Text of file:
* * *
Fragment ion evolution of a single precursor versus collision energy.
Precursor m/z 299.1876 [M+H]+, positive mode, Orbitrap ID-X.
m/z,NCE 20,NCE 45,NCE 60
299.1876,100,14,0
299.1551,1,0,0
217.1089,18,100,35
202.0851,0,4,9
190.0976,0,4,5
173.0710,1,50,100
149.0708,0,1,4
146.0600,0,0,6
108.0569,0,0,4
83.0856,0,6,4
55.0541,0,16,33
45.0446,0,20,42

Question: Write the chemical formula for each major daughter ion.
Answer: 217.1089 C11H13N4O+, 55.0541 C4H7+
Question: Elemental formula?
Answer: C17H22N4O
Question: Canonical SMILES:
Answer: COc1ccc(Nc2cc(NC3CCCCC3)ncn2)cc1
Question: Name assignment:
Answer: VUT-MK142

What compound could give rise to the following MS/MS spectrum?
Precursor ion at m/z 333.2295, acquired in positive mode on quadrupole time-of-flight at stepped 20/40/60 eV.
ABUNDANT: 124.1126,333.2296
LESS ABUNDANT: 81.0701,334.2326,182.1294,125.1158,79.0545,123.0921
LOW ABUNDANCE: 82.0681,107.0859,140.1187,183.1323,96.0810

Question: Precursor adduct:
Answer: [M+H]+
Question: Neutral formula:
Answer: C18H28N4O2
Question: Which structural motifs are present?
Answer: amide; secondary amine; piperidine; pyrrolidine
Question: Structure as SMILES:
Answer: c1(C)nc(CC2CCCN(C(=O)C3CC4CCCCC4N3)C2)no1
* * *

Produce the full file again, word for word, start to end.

Fragment ion evolution of a single precursor versus collision energy.
Precursor m/z 299.1876 [M+H]+, positive mode, Orbitrap ID-X.
m/z,NCE 20,NCE 45,NCE 60
299.1876,100,14,0
299.1551,1,0,0
217.1089,18,100,35
202.0851,0,4,9
190.0976,0,4,5
173.0710,1,50,100
149.0708,0,1,4
146.0600,0,0,6
108.0569,0,0,4
83.0856,0,6,4
55.0541,0,16,33
45.0446,0,20,42

Question: Write the chemical formula for each major daughter ion.
Answer: 217.1089 C11H13N4O+, 55.0541 C4H7+
Question: Elemental formula?
Answer: C17H22N4O
Question: Canonical SMILES:
Answer: COc1ccc(Nc2cc(NC3CCCCC3)ncn2)cc1
Question: Name assignment:
Answer: VUT-MK142

What compound could give rise to the following MS/MS spectrum?
Precursor ion at m/z 333.2295, acquired in positive mode on quadrupole time-of-flight at stepped 20/40/60 eV.
ABUNDANT: 124.1126,333.2296
LESS ABUNDANT: 81.0701,334.2326,182.1294,125.1158,79.0545,123.0921
LOW ABUNDANCE: 82.0681,107.0859,140.1187,183.1323,96.0810

Question: Precursor adduct:
Answer: [M+H]+
Question: Neutral formula:
Answer: C18H28N4O2
Question: Which structural motifs are present?
Answer: amide; secondary amine; piperidine; pyrrolidine
Question: Structure as SMILES:
Answer: c1(C)nc(CC2CCCN(C(=O)C3CC4CCCCC4N3)C2)no1